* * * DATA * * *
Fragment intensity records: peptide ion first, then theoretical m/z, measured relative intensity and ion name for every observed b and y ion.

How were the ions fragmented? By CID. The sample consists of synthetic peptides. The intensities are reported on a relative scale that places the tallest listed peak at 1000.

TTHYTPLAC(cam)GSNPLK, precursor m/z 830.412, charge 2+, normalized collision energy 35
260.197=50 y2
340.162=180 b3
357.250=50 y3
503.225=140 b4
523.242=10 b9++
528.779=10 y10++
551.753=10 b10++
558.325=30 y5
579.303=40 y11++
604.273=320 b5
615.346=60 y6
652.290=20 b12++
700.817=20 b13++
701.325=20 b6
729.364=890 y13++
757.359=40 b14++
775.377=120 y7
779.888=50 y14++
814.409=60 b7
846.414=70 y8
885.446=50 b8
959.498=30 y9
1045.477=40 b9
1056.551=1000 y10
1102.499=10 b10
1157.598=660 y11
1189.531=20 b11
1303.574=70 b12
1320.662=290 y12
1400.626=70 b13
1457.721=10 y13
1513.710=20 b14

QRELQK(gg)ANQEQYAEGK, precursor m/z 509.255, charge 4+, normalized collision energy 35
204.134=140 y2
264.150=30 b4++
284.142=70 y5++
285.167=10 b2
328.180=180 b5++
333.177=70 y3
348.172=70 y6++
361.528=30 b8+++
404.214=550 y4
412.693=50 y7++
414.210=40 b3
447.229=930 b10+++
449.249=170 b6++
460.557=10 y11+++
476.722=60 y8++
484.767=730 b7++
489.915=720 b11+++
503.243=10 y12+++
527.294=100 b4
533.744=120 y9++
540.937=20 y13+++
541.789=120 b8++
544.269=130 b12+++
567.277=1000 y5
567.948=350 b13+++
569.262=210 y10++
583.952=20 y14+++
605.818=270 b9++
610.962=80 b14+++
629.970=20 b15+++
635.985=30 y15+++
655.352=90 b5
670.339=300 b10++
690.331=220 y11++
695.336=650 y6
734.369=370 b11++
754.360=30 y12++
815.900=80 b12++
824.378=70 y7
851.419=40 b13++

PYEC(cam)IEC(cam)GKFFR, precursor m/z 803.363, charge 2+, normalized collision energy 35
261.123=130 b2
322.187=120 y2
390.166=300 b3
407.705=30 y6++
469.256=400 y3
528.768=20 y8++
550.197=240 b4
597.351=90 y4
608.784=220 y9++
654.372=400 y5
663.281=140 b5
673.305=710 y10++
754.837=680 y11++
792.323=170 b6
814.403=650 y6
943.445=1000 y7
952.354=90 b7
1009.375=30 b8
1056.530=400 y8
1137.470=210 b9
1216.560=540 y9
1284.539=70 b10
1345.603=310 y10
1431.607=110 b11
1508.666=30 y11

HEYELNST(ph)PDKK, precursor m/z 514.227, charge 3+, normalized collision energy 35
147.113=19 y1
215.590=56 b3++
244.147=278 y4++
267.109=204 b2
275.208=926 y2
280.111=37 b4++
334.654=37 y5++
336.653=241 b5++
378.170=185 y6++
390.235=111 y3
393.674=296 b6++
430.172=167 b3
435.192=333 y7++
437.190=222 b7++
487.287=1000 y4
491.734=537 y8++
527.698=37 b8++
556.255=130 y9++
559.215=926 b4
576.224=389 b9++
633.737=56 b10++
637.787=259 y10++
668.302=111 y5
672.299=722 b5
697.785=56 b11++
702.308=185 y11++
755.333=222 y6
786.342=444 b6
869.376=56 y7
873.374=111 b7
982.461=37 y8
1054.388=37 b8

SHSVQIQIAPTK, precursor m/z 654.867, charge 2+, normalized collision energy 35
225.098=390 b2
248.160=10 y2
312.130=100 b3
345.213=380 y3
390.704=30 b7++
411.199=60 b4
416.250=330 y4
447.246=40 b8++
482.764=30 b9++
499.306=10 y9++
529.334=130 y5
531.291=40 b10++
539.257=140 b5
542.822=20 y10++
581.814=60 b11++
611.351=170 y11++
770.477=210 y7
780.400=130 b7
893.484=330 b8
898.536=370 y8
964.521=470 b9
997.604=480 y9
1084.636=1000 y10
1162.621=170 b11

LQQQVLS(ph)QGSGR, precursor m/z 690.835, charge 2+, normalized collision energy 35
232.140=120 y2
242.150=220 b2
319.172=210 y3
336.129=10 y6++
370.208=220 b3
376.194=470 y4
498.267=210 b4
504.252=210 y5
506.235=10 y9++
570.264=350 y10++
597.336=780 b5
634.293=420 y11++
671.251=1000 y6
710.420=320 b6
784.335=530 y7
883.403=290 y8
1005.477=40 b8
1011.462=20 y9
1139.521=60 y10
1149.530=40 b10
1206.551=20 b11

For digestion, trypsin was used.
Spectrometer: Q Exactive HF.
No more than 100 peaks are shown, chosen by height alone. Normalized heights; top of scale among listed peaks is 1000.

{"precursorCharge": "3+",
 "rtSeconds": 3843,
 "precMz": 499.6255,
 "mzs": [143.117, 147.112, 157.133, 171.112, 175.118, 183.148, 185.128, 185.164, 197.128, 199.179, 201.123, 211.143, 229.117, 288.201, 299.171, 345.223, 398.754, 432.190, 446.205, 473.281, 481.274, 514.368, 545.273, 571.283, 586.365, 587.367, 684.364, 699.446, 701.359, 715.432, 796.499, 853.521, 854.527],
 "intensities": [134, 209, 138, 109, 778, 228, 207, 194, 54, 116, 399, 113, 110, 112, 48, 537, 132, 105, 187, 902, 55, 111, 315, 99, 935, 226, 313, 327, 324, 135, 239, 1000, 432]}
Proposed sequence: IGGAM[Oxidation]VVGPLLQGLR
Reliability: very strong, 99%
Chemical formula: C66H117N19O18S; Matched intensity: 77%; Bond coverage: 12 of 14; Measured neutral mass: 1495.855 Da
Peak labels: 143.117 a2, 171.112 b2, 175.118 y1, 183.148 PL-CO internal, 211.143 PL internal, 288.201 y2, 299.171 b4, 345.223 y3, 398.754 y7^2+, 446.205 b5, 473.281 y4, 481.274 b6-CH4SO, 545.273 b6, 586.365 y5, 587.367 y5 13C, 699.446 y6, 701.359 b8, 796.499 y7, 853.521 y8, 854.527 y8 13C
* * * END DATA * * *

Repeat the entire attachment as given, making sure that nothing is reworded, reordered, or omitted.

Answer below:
Fragment intensity records: peptide ion first, then theoretical m/z, measured relative intensity and ion name for every observed b and y ion.

How were the ions fragmented? By CID. The sample consists of synthetic peptides. The intensities are reported on a relative scale that places the tallest listed peak at 1000.

TTHYTPLAC(cam)GSNPLK, precursor m/z 830.412, charge 2+, normalized collision energy 35
260.197=50 y2
340.162=180 b3
357.250=50 y3
503.225=140 b4
523.242=10 b9++
528.779=10 y10++
551.753=10 b10++
558.325=30 y5
579.303=40 y11++
604.273=320 b5
615.346=60 y6
652.290=20 b12++
700.817=20 b13++
701.325=20 b6
729.364=890 y13++
757.359=40 b14++
775.377=120 y7
779.888=50 y14++
814.409=60 b7
846.414=70 y8
885.446=50 b8
959.498=30 y9
1045.477=40 b9
1056.551=1000 y10
1102.499=10 b10
1157.598=660 y11
1189.531=20 b11
1303.574=70 b12
1320.662=290 y12
1400.626=70 b13
1457.721=10 y13
1513.710=20 b14

QRELQK(gg)ANQEQYAEGK, precursor m/z 509.255, charge 4+, normalized collision energy 35
204.134=140 y2
264.150=30 b4++
284.142=70 y5++
285.167=10 b2
328.180=180 b5++
333.177=70 y3
348.172=70 y6++
361.528=30 b8+++
404.214=550 y4
412.693=50 y7++
414.210=40 b3
447.229=930 b10+++
449.249=170 b6++
460.557=10 y11+++
476.722=60 y8++
484.767=730 b7++
489.915=720 b11+++
503.243=10 y12+++
527.294=100 b4
533.744=120 y9++
540.937=20 y13+++
541.789=120 b8++
544.269=130 b12+++
567.277=1000 y5
567.948=350 b13+++
569.262=210 y10++
583.952=20 y14+++
605.818=270 b9++
610.962=80 b14+++
629.970=20 b15+++
635.985=30 y15+++
655.352=90 b5
670.339=300 b10++
690.331=220 y11++
695.336=650 y6
734.369=370 b11++
754.360=30 y12++
815.900=80 b12++
824.378=70 y7
851.419=40 b13++

PYEC(cam)IEC(cam)GKFFR, precursor m/z 803.363, charge 2+, normalized collision energy 35
261.123=130 b2
322.187=120 y2
390.166=300 b3
407.705=30 y6++
469.256=400 y3
528.768=20 y8++
550.197=240 b4
597.351=90 y4
608.784=220 y9++
654.372=400 y5
663.281=140 b5
673.305=710 y10++
754.837=680 y11++
792.323=170 b6
814.403=650 y6
943.445=1000 y7
952.354=90 b7
1009.375=30 b8
1056.530=400 y8
1137.470=210 b9
1216.560=540 y9
1284.539=70 b10
1345.603=310 y10
1431.607=110 b11
1508.666=30 y11

HEYELNST(ph)PDKK, precursor m/z 514.227, charge 3+, normalized collision energy 35
147.113=19 y1
215.590=56 b3++
244.147=278 y4++
267.109=204 b2
275.208=926 y2
280.111=37 b4++
334.654=37 y5++
336.653=241 b5++
378.170=185 y6++
390.235=111 y3
393.674=296 b6++
430.172=167 b3
435.192=333 y7++
437.190=222 b7++
487.287=1000 y4
491.734=537 y8++
527.698=37 b8++
556.255=130 y9++
559.215=926 b4
576.224=389 b9++
633.737=56 b10++
637.787=259 y10++
668.302=111 y5
672.299=722 b5
697.785=56 b11++
702.308=185 y11++
755.333=222 y6
786.342=444 b6
869.376=56 y7
873.374=111 b7
982.461=37 y8
1054.388=37 b8

SHSVQIQIAPTK, precursor m/z 654.867, charge 2+, normalized collision energy 35
225.098=390 b2
248.160=10 y2
312.130=100 b3
345.213=380 y3
390.704=30 b7++
411.199=60 b4
416.250=330 y4
447.246=40 b8++
482.764=30 b9++
499.306=10 y9++
529.334=130 y5
531.291=40 b10++
539.257=140 b5
542.822=20 y10++
581.814=60 b11++
611.351=170 y11++
770.477=210 y7
780.400=130 b7
893.484=330 b8
898.536=370 y8
964.521=470 b9
997.604=480 y9
1084.636=1000 y10
1162.621=170 b11

LQQQVLS(ph)QGSGR, precursor m/z 690.835, charge 2+, normalized collision energy 35
232.140=120 y2
242.150=220 b2
319.172=210 y3
336.129=10 y6++
370.208=220 b3
376.194=470 y4
498.267=210 b4
504.252=210 y5
506.235=10 y9++
570.264=350 y10++
597.336=780 b5
634.293=420 y11++
671.251=1000 y6
710.420=320 b6
784.335=530 y7
883.403=290 y8
1005.477=40 b8
1011.462=20 y9
1139.521=60 y10
1149.530=40 b10
1206.551=20 b11

For digestion, trypsin was used.
Spectrometer: Q Exactive HF.
No more than 100 peaks are shown, chosen by height alone. Normalized heights; top of scale among listed peaks is 1000.

{"precursorCharge": "3+",
 "rtSeconds": 3843,
 "precMz": 499.6255,
 "mzs": [143.117, 147.112, 157.133, 171.112, 175.118, 183.148, 185.128, 185.164, 197.128, 199.179, 201.123, 211.143, 229.117, 288.201, 299.171, 345.223, 398.754, 432.190, 446.205, 473.281, 481.274, 514.368, 545.273, 571.283, 586.365, 587.367, 684.364, 699.446, 701.359, 715.432, 796.499, 853.521, 854.527],
 "intensities": [134, 209, 138, 109, 778, 228, 207, 194, 54, 116, 399, 113, 110, 112, 48, 537, 132, 105, 187, 902, 55, 111, 315, 99, 935, 226, 313, 327, 324, 135, 239, 1000, 432]}
Proposed sequence: IGGAM[Oxidation]VVGPLLQGLR
Reliability: very strong, 99%
Chemical formula: C66H117N19O18S; Matched intensity: 77%; Bond coverage: 12 of 14; Measured neutral mass: 1495.855 Da
Peak labels: 143.117 a2, 171.112 b2, 175.118 y1, 183.148 PL-CO internal, 211.143 PL internal, 288.201 y2, 299.171 b4, 345.223 y3, 398.754 y7^2+, 446.205 b5, 473.281 y4, 481.274 b6-CH4SO, 545.273 b6, 586.365 y5, 587.367 y5 13C, 699.446 y6, 701.359 b8, 796.499 y7, 853.521 y8, 854.527 y8 13C